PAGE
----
For more ancient intrigue, check out the Roman Houses under the Basilica of Saints John and Paul. Upon the Basilica being excavated, many incredible homes were discovered, including an ancient apartment building and a villa. There are 20 rooms in total to explore today, covered in mosaics dating from the 3rd to the 12th century.

For a guided tour of St. John in the Lateran and San Clemente Basilica, click here or here. If you want a tour that also goes to the Catacombs, check out this one.

Make sure to also read my post A Guide To The Caelian Hill.


Capitoline Hill

Once known as Mons Saturninus – in honor of the Roman god, Saturn – the Capitoline Hill sits between the ancient Roman Forum and the Campus Martius. It is covered in Medieval and Renaissance era palazzi (palaces) that are now cultural hotspots.

The area is steeped in historic stories. It was actually settled on by the Sabines, following the Rape of the Sabine Women by Romulus and his followers in the early days of Rome. It’s home to the 8th century BC Shrine of Vulcan.

At its summit was the site of the Temple for the Capitoline Triad, a trio of deities very important to the ancient city of Rome – Jupiter, Juno, and Minerva.

There are more modern stories too – Capitol Hill in Washington D.C., USA, actually takes its name from this ancient hill!

Capitoline Museums Rome

Things to see on Capitoline Hill

Easily the top sight on the Capitoline Hill is the Piazza del Campidoglio. Designed by Michelangelo with great precision in order to be aligned with the St. Peter’s Basilica, it’s surrounded by grand palazzi, which are today home to the Capitoline Museums.

The Capitoline Museums are set in the Palazzo dei Conservatori and the Palazzo Nuovo. With a history dating back to 1471, this is an important place in Rome to understand the cultural history of the city. It opened to the public in 1734 and is actually considered to be the very first museum in the world – a place where art was on show for everyone to experience.

As well as being home to various works of art, there are archaeological wonders too, such as the Statue of Marcus Aurelius – one of only two surviving bronze statues of any Roman emperor (they tended to be melted down during the later days of Imperial Rome). There’s a replica in the piazza.

Also housed in the museum is the Capitoline Wolf statue which, according to legend, raised Romulus and Remus.

For tickets to the Capitoline Museums, click here.

Make sure to also read my posts A Guide To The Capitoline Hill, Rome and The Ultimate Guide To Visiting The Capitoline Museums, Rome.

Santa Maria Maggiore

Esquiline Hill

Actually comprising three hills – the Oppian, Cispian, and Fagutal Hills – the origin of the name of the Esquiline Hill is unknown. It’s thought to be related to either the high density of Italian oaks (aesculi) which grow here, or that it was an area populated by inquilini or “in-towners”, as opposed to suburb dwellers (exquilini).

Thanks to improvements made by Servius Tullius, the sixth king of the Roman Kingdom, the hill became a trendy residential area, and today – known by the name Esquilino – it still is. It’s a charming place to explore, with many historic remains of yesteryear rubbing shoulders with more modern places to discover.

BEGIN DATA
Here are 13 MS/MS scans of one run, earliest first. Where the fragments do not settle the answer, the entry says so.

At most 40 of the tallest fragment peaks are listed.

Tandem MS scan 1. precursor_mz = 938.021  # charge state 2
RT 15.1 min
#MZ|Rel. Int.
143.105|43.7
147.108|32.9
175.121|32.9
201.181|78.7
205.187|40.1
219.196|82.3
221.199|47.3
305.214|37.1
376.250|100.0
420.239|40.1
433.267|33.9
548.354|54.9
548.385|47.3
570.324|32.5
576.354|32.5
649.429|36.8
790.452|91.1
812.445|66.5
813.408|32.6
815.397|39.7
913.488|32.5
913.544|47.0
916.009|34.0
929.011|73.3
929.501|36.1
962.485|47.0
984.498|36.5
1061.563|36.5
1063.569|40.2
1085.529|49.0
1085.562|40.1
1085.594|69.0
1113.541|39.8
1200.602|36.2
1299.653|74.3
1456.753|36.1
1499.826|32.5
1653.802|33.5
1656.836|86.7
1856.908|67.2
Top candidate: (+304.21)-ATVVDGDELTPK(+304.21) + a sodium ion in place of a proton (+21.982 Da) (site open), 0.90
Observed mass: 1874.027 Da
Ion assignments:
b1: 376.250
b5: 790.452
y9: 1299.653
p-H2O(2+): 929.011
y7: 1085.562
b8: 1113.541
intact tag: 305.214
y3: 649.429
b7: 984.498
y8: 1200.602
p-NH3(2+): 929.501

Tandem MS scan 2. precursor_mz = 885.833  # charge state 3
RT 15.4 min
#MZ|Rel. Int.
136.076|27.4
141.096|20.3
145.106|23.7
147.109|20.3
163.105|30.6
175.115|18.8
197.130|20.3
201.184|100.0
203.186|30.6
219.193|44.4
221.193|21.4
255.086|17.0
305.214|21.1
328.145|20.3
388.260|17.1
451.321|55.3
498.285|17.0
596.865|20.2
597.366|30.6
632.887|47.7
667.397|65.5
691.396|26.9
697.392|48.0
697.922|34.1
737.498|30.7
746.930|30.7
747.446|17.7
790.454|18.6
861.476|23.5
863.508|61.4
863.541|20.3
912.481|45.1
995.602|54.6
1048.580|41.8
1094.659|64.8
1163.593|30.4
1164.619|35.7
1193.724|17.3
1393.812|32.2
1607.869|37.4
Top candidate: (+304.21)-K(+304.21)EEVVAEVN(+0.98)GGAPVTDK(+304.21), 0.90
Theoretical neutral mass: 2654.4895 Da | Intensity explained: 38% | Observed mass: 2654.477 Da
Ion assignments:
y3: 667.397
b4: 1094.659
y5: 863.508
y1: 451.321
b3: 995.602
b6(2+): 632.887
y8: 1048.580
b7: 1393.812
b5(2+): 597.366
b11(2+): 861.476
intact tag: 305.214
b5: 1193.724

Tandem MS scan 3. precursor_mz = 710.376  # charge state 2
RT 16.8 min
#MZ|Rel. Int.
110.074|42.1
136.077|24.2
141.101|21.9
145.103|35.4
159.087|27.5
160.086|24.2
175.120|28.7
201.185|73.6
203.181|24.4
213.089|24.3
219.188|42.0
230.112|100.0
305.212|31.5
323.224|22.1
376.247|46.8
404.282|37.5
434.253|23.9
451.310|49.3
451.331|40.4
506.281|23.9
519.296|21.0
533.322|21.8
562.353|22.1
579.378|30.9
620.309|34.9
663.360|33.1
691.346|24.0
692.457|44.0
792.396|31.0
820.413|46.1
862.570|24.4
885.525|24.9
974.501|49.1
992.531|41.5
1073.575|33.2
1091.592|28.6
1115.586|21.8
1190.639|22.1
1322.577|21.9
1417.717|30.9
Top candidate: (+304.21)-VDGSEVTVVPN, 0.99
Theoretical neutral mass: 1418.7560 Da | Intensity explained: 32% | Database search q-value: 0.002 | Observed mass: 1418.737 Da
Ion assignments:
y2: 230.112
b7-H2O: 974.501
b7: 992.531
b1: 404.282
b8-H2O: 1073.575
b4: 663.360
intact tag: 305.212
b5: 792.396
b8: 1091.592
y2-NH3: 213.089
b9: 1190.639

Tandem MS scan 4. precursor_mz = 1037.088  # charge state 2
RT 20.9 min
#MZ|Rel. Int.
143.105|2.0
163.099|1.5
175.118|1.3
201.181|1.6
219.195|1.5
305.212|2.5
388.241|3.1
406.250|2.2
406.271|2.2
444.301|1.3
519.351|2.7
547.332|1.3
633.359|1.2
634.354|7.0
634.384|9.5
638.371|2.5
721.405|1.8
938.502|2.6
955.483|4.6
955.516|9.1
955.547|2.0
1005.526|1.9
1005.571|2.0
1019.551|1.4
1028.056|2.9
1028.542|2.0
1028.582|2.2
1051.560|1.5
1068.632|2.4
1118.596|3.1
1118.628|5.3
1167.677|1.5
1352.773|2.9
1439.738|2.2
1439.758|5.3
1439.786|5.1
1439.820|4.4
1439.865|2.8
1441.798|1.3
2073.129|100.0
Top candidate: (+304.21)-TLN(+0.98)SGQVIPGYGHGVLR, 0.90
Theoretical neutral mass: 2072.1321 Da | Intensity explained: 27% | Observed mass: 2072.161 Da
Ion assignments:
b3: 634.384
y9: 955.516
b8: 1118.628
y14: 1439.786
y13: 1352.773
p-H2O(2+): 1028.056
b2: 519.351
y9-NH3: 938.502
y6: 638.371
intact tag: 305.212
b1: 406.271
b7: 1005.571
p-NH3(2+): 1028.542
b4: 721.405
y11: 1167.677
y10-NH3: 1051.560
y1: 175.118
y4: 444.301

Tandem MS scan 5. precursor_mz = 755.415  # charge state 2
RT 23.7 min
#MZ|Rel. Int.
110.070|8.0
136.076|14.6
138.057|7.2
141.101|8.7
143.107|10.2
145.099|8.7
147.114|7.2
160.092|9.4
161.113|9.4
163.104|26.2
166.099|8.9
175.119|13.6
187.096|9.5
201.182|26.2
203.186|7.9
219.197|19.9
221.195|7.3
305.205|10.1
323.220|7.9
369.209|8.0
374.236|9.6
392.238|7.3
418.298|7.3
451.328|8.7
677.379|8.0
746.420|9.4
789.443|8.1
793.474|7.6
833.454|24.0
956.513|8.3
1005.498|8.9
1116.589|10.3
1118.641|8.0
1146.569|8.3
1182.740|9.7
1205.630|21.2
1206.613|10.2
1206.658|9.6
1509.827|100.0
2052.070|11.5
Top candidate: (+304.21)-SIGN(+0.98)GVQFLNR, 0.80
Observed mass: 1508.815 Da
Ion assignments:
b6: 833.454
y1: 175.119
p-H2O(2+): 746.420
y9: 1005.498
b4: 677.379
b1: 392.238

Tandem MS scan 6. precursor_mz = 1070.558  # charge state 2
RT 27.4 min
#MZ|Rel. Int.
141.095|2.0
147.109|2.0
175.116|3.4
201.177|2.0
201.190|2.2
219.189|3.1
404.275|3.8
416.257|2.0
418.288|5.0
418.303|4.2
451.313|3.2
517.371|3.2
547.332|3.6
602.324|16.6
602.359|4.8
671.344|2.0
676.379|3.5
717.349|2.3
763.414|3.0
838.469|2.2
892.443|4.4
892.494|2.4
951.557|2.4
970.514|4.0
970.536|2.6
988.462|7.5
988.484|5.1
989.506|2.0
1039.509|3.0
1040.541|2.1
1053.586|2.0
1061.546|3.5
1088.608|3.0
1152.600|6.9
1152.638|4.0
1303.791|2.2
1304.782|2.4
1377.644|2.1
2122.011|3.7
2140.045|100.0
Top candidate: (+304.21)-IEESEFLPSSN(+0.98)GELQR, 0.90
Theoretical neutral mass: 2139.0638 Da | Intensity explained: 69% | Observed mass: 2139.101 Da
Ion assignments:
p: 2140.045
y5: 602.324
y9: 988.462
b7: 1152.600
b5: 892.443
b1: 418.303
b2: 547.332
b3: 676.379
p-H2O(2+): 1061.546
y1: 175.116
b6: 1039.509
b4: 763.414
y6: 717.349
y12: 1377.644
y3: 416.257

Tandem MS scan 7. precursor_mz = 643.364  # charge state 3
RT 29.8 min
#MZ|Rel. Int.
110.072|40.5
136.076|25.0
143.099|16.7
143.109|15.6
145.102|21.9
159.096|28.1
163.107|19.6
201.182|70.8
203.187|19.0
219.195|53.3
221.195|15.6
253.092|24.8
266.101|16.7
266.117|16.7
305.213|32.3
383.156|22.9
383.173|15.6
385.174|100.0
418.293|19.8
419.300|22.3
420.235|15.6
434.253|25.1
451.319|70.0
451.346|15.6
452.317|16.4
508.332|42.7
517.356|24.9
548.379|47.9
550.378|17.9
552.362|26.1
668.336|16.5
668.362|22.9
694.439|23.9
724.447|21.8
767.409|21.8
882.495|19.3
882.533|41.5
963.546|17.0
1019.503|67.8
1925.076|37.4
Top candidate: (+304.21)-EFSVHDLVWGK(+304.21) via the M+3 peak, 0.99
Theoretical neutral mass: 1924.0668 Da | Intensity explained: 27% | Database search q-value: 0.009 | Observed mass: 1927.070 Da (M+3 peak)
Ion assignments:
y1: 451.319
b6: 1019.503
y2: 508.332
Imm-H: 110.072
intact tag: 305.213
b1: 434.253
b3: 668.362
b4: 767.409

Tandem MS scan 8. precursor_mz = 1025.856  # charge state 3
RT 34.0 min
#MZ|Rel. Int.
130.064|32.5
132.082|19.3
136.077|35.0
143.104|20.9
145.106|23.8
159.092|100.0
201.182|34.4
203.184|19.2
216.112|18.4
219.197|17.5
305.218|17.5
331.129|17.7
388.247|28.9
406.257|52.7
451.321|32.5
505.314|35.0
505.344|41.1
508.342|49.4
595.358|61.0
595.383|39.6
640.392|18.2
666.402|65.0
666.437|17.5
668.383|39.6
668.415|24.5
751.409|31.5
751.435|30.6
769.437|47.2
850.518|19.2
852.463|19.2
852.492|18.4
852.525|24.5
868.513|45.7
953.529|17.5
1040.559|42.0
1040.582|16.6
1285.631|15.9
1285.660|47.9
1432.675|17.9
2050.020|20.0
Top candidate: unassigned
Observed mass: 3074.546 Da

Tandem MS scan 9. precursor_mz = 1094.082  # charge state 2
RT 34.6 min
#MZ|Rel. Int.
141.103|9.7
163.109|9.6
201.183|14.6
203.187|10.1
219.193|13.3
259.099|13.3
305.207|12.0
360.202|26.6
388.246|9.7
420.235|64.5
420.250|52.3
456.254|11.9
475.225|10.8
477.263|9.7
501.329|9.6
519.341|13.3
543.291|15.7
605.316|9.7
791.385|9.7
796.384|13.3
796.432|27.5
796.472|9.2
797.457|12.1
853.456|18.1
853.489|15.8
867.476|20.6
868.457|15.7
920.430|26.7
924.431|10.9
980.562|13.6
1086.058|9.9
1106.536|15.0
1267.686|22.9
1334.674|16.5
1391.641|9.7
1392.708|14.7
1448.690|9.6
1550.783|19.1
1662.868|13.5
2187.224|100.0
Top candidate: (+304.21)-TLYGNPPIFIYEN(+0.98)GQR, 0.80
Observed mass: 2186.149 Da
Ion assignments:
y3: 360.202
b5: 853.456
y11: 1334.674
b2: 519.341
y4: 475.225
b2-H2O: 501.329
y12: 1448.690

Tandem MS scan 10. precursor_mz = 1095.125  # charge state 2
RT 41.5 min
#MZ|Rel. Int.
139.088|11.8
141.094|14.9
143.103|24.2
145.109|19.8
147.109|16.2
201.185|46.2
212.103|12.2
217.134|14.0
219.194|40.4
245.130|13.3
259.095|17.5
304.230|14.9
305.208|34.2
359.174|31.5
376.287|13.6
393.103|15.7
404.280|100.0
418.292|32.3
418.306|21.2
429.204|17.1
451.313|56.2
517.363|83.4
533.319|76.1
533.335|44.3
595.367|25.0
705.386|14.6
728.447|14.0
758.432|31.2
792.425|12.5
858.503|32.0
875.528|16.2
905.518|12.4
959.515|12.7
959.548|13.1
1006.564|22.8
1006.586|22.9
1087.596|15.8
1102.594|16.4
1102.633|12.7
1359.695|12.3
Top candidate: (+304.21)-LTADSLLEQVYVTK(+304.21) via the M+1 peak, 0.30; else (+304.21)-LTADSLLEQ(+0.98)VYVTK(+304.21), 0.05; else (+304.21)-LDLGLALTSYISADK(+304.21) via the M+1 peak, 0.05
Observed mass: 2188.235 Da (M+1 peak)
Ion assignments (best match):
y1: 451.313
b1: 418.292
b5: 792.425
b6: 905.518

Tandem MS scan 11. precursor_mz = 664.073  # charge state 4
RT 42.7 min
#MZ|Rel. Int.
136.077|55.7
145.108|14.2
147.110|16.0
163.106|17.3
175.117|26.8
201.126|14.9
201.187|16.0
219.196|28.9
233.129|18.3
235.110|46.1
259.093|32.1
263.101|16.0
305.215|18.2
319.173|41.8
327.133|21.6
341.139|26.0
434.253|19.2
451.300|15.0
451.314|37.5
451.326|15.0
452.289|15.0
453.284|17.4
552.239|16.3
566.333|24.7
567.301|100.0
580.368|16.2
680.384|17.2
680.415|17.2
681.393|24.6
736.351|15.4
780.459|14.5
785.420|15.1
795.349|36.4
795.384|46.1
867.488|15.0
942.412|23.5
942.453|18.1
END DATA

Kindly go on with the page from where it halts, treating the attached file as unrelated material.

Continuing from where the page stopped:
Things to see on Esquiline Hill

The ruins of Nero’s “Golden House” (the Domus Aurea) are to be seen on Esquiline Hill. The opulent palace also occupied as far as the Palatine and Caelian Hills too. After being destroyed by fire, it was rebuilt with much opulence – sea and sulphur water were piped into its private baths, for example, and it also quite literally had a shining, golden facade.

The more modern Basilica of Santa Maria Maggiore is a beautiful and much more intact attraction. It’s thought to be one of the largest churches in Rome dedicated to the Virgin Mary. First built on the site of a pagan temple in the mid-4th century, it features an array of architectural styles, from columns and 5th-century and Medieval mosaics, to its exquisite Baroque exterior.

More Roman ruins can be seen in the form of the so-called Temple of Minerva Medica. However, this was a building connected to the worship of water deities called nymphs and dates back to the 4th century AD.

You should also read my post A Guide To The Esquilino, Rome’s Esquiline Hill.

traveling to Rome

Palatine Hill

The Palatine Hill lies at the center of Rome’s famed Seven Hills. It’s considered to be the oldest core of the Roman Empire, and is actually thought to be the origin of Rome – where Romulus first set up base in 753 BC.

But it’s older than that. People have actually lived in the area of Palatino (as it’s also known) since at least the 10th century BC. Because of its ancient credentials, the hill is steeped in Roman mythology.

For one thing, it’s the location of the cave where Romulus and Remus were fed and partly raised by the she-wolf. The word “Palatinus” is thought to derive from the word for “heaven.”

It was home to many powerful and affluent people during the days of the Roman Republic and onwards, being an exclusive area for emperors, the palaces of whom can still be seen to this day.

Palatine Hill

Things to see on Palatine Hill